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Guests on Volume 111: Siva Vaidhyanathan, on why trusting Google to organize the world's knowledge is an odd (and dangerous) thing to do; John Fea, on the history of the idea of America as a Christian nation and on how the Founders were—as statesmen—less interested in the truth of religion than in its political utility; Ross Douthat, on how commitment to historical Christian orthodoxy has eroded among American religious institutions since the 1960s; Ian Ker, on why G. K. Chesterton deserves wider recognition as a significant literary critic; Larry Woiwode, on how his decision to become a writer grew out of a desire to make connections with other people; and Dana Gioia, on the remarkable life of poet John Donne and how his spiritual and intellectual struggles created the conditions for his unique poetic voice.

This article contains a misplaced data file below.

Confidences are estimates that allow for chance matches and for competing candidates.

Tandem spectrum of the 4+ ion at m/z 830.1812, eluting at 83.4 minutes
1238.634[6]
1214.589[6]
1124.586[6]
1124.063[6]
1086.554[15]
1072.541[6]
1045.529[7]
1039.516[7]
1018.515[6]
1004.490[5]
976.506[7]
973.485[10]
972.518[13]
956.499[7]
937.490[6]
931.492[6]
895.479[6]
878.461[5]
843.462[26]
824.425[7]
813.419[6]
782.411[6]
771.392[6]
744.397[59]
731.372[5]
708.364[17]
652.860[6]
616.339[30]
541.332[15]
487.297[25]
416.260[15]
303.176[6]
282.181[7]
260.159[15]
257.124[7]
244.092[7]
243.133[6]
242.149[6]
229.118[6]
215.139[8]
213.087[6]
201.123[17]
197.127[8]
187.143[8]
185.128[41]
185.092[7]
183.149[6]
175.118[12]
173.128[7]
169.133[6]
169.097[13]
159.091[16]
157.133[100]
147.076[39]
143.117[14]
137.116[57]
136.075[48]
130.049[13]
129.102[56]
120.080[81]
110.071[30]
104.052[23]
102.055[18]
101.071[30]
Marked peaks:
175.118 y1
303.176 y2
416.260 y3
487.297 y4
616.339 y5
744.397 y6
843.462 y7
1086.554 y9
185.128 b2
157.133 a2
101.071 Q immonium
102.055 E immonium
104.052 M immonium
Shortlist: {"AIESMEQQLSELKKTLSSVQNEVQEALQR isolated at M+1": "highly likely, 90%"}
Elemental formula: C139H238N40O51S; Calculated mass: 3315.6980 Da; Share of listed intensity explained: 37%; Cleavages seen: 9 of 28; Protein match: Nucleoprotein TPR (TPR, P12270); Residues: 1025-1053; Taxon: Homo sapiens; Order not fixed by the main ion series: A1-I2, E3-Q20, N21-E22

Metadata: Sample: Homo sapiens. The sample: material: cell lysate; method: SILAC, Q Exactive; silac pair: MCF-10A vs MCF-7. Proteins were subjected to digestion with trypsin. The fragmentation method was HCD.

MARS HILL AUDIO Journal

Volume 105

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Guests on Volume 105: Julian Young, on the historical context of Friedrich Nietzsche's ideas and on why he still believed in the necessity of religion; Perry L. Glanzer, on the failure of American universities to adequately address the challenge of moral formation; Kenda Creasy Dean, on why churches are to blame for the "moralistic therapeutic Deism" so common among teens; Brian Brock, on how the centrality of technology in Western culture encourages us to see the gift of Creation as merely "nature" awaiting our manipulation; Nicholas Carr, on how the distracted character of multi-tasking ruins reading and how social networking systems sustain a "transactional" view of relationships; and Alan Jacobs, on how the literary form of the essay reproduces the unpredictable way that our thoughts develop.